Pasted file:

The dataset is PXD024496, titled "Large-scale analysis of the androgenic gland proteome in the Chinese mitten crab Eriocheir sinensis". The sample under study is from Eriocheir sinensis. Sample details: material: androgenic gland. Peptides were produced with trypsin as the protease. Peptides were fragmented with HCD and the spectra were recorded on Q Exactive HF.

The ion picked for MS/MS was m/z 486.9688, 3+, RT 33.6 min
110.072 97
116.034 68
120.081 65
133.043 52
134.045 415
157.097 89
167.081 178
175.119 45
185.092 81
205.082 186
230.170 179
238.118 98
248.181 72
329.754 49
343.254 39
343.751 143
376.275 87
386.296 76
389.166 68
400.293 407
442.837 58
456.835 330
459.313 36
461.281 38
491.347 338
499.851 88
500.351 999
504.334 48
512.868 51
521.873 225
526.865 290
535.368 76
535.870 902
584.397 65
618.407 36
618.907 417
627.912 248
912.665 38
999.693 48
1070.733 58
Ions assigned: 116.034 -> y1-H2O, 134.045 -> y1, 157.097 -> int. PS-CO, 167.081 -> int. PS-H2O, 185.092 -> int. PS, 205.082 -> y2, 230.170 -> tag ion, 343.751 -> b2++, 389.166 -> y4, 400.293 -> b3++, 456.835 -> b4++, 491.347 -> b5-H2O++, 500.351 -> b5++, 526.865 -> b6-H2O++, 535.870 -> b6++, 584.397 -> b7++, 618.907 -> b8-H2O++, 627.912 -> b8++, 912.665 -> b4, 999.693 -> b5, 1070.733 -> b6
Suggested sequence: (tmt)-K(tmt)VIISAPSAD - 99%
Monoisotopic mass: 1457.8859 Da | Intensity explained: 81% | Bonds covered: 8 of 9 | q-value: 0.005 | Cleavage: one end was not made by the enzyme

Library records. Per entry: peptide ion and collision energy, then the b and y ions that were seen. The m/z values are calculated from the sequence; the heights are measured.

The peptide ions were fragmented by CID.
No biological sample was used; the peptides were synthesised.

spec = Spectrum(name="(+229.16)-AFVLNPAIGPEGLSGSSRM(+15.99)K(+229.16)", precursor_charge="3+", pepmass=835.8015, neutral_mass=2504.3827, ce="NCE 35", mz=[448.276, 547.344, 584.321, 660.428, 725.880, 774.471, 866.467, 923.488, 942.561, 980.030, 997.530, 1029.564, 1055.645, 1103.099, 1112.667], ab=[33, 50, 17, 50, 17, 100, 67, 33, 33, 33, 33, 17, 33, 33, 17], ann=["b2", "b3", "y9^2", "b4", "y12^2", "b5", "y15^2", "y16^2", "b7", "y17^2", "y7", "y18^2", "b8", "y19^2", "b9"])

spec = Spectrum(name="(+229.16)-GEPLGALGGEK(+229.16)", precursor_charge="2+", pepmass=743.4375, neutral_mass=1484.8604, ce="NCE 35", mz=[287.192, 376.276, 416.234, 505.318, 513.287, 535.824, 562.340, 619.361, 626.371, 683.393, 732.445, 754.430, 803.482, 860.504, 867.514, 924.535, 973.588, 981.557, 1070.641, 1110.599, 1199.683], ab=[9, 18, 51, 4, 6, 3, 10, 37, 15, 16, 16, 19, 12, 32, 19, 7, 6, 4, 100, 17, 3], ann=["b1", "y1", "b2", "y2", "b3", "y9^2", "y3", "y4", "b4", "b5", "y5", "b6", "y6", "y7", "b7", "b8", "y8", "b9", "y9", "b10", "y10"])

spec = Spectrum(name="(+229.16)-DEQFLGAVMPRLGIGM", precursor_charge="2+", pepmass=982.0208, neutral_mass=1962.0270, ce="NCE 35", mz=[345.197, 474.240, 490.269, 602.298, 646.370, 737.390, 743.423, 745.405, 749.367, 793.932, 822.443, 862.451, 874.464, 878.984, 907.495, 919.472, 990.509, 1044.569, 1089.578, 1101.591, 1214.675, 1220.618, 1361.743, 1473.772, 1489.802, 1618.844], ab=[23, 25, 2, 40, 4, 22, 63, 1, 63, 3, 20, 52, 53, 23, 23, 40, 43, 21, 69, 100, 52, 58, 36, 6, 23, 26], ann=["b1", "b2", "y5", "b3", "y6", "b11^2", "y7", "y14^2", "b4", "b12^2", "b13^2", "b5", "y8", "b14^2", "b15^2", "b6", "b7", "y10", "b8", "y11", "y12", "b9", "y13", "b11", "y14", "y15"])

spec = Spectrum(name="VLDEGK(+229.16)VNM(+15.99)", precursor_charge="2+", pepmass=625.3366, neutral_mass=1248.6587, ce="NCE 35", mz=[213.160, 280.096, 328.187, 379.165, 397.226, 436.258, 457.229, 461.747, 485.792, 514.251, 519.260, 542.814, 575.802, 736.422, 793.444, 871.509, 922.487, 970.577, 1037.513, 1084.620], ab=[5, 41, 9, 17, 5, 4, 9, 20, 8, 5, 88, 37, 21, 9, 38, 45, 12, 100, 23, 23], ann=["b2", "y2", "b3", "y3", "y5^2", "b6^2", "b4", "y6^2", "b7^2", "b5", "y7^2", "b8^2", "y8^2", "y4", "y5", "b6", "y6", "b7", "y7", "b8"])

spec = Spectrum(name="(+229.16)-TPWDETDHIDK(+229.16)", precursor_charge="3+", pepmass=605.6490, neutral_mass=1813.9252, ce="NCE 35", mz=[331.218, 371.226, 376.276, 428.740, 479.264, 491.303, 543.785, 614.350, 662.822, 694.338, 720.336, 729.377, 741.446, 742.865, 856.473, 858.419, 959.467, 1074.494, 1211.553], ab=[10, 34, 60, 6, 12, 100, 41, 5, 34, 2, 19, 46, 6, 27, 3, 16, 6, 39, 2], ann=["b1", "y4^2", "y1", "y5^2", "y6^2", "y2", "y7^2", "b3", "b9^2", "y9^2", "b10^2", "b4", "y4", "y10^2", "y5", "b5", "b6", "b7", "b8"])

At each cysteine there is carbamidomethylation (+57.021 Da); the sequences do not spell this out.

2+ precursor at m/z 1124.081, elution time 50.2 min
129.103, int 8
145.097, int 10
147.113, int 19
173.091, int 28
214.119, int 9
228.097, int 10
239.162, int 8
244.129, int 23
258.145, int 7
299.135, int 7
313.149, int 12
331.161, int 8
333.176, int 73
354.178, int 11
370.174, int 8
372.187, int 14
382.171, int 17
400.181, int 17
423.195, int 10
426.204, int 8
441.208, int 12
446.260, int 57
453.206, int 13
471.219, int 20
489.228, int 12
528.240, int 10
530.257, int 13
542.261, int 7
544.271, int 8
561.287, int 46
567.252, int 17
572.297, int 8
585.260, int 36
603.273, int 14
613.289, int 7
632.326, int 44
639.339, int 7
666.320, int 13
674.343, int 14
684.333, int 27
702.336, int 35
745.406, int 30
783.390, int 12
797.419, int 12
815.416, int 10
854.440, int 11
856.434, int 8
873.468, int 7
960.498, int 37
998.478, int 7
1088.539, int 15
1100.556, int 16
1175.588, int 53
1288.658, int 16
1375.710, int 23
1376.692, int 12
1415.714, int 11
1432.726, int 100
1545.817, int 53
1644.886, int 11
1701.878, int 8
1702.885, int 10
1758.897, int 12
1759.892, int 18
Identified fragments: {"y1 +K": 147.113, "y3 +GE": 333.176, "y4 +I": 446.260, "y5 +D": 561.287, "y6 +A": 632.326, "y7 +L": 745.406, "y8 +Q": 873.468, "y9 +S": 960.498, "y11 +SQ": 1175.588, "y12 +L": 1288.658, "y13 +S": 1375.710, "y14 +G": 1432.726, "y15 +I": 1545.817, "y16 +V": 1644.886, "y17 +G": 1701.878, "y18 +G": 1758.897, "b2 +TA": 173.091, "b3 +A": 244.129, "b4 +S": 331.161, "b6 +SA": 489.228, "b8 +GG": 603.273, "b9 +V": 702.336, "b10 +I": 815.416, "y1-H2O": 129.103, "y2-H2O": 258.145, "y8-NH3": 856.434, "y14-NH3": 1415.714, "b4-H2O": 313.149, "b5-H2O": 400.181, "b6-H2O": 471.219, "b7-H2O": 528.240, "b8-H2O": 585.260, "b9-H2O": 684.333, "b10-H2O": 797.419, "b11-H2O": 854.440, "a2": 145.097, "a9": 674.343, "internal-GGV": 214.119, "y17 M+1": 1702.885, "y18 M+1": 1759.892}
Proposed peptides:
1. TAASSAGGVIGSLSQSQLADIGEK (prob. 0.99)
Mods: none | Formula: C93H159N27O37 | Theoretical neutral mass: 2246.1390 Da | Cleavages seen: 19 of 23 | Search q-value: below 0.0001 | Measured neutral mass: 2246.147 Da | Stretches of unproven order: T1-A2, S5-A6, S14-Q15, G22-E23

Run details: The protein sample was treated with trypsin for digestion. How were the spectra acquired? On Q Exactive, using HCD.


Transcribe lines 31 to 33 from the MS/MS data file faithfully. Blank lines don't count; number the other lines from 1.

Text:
512.868 51
521.873 225
526.865 290